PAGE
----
Cian – yes, this would be a permanent payment (though provision to buy out the remainder could be introduced after lengthy tenure, so as to avoid costs in retirement). There are different ways to calculate the 2nd half, depending on how the agency wants to pay off (I would suggest long-term). Like all these cos-based models, it takes time for the managing agency to grow assets. On many continental countries, these types of models have been in existence for decades and have been paid off a long time ago.

      1. johnny

        your model/proposal is silent or you refuse address non-pmt on either the first or second (assuming its secured),the borrower profile would be at the higher end off default risk.

      2. Cian

        Thanks Michael.
        So in 20 years time, Sarah has paid off her mortgage and now owns 37% of the house.
        She has also effectively paid interest on the other 37%

        And the State has ‘lost’ 25% – who ‘owns’ this bit? the State, the Agency, or Sarah?

        What has the managing agency gained? They ‘own’ 37% of an asset, but still owe the bank the 72K. If there have been (say 4%) inflation over the 20 years then the Agency has 72K debt, but an asset worth 160K (in today’s money)

        If she wants to buy the remainder then she needs to get a second mortgage to cover the other 63%. And the value of the 63% will have been linked to inflation – rather than house prices?
        So after paying €375+200/month [mortgage + other half] she can now get a new mortgage to buy the remainder @~€700/month? (today’s money) over 20 years.

        If Sarah is 30 now; she’ll own 37% when she’s 50 and 100% when she’s 70!

    2. Andy

      I’m really struggling to understand this.

      So the house costs €190k (payable to the builder)
      State pays €119k (25% capital contribution & 50% equity something something),
      Sarah pays €71k (10% deposit, 90% mortgage),

      And in the end Sarah doesn’t own the house?
      Or in the end Sarah owns half of the house?
      Or in the end Sarah owns 38% of the house (her share of the original price)?
      Who owns how much of the house the day after Sarah “buys” it?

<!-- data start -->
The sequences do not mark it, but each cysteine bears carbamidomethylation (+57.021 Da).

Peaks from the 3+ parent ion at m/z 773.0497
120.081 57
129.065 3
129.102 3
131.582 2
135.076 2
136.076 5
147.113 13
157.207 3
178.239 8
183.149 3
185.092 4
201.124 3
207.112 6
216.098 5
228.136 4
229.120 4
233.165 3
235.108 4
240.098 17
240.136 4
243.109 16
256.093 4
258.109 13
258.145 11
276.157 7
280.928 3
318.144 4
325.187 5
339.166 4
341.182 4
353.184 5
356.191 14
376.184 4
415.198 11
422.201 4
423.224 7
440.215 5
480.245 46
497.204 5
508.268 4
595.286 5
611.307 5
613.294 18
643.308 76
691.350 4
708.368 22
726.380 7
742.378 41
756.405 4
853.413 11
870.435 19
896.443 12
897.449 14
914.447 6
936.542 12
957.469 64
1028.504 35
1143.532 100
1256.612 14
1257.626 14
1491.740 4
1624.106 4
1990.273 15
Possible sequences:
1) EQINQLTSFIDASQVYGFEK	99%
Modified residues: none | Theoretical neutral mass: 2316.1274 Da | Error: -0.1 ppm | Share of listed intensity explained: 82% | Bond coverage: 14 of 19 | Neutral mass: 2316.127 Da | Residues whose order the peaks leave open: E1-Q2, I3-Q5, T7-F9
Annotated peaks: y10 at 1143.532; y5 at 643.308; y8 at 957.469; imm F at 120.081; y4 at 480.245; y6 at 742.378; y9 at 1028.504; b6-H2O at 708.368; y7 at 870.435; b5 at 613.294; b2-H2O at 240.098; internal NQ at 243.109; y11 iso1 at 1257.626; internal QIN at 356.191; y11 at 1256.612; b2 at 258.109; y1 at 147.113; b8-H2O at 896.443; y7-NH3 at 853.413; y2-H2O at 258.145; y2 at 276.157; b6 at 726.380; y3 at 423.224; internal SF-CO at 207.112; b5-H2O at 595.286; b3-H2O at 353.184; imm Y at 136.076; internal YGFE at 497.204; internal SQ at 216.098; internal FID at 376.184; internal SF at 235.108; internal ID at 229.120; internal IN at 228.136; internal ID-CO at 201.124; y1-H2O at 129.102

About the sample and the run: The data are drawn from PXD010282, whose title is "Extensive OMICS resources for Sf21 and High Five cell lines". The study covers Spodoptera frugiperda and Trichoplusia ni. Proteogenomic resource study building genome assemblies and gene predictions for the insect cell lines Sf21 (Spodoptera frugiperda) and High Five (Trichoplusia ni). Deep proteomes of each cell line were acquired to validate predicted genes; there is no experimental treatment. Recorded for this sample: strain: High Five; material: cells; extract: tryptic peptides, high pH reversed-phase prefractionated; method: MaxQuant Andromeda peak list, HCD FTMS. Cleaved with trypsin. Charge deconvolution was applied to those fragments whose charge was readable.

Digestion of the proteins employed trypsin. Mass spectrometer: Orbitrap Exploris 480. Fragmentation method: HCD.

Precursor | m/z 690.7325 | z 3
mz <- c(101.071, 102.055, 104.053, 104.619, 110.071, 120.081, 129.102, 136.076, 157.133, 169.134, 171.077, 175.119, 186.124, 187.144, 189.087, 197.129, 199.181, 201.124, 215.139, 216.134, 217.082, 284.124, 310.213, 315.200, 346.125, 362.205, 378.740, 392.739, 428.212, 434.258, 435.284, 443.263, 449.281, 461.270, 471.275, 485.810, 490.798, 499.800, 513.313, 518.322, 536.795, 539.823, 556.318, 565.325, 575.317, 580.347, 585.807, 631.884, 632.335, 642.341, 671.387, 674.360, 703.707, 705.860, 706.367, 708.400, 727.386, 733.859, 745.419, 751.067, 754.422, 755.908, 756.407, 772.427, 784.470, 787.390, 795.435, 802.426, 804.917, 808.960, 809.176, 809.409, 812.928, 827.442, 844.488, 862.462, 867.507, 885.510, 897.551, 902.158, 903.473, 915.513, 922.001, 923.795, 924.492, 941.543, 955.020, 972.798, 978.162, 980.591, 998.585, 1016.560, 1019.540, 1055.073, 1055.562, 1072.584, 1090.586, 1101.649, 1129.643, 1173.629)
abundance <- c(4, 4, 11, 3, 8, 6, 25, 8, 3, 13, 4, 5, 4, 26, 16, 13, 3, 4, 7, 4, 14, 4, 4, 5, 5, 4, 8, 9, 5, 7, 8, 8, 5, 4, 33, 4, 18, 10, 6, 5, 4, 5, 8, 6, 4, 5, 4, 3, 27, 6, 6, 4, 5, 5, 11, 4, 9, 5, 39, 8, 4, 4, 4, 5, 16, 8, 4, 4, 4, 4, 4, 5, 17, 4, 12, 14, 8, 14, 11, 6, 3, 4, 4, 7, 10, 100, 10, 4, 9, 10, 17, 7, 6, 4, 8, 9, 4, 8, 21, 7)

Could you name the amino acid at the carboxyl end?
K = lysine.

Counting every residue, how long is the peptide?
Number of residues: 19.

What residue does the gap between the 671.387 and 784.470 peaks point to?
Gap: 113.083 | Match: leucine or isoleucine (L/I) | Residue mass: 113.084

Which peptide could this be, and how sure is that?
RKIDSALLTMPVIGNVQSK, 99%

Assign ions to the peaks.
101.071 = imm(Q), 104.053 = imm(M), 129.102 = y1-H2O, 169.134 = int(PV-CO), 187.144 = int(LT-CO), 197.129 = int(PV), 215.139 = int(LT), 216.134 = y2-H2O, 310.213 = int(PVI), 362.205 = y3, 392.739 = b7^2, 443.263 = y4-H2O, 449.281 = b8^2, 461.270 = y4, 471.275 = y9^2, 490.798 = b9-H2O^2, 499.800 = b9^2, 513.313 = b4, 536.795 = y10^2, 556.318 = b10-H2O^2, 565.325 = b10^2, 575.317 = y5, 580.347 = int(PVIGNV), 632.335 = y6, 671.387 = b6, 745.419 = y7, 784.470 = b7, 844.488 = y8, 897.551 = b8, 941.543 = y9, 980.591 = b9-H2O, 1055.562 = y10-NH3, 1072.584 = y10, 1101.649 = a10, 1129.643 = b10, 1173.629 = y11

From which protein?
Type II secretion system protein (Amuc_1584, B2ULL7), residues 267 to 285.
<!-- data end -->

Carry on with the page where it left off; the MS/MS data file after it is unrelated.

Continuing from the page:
And who is going to provide the mortgage?
      A commercial Bank wouldn’t provide a mortgage secured on an asset they can’t enforce on.
      So if it’s the LA/Housing Authority providing the mortgage what’s the point of this? They’ll be funding 96% of the cash costs initially so why not just fund the 100% and rent it to Sarah?

      I must be missing something here.

  5. Zaccone

    This is a great idea. Not much hope of FG bringing it in though, as it could only help deflate the property market.

  6. anne

    Excellent stuff from Michael again.

    I was looking at a co op apartment at one stage. I was told the bank wouldn’t give me a mortgage for it. It was 50% owned by the co-op. I was also told it was somewhere I wouldn’t want to live, due to undesirables. There’s no integration in Dublin really.

    We’ve too many vested interests for this to happen IMO. Too many TDs who are landlords for one.

    Landlord associations have the ear of our politicians.
    Developers also.

    1. Cian

      Just because a TD is a landlord doesn’t mean that she won’t do the “right thing”. As well as being a landlord he may be a father/brother/uncle/friend to people that can’t afford housing. To say nothing of her constituents – who may choose not to re-elect her if the prices/rents keep raising.

      1. anne

        It must just be a coincidence so that they haven’t done the ‘right thing’ so far.

        I don’t want the wolves in charge of the hen house thank you very much.

        1. Cian

          ‘They’ haven’t done the “right thing” in many, many different areas where there are no vested interests. ‘They’ are incompetent.

          From a quick Google about 20-25% of TDs are landlords[1]. This mean (if my maths are right) that 75% are NOT landlords. So there are more not-landlords than landlords.

          [1] the higher figure includes TDs that rent land to farm, and TDs that own properties abroad.

          1. anne

            your maths would be fine, if you’re getting correct information.

            most of them didn’t bother their hoop declaring their interests up to recently.

          2. anne

            Cian was looking for that, not me..

            read it before, probably when half of them weren’t bothered filling it in.

  7. some old queen

    This has been happening up north for quite a long time. I know of several people who have availed of such schemes. If the will was there but not much hope of that when the mantra is ‘the market” and outsourcing of public services leads to the shambles like Carillion in Britain.

  8. Mensonge

    If I’m not wrong, there was co-operative housing in Dublin in the 1930s – I think the houses on Larkfield Grove in Dublin were built like that, and maybe also some in Sutton?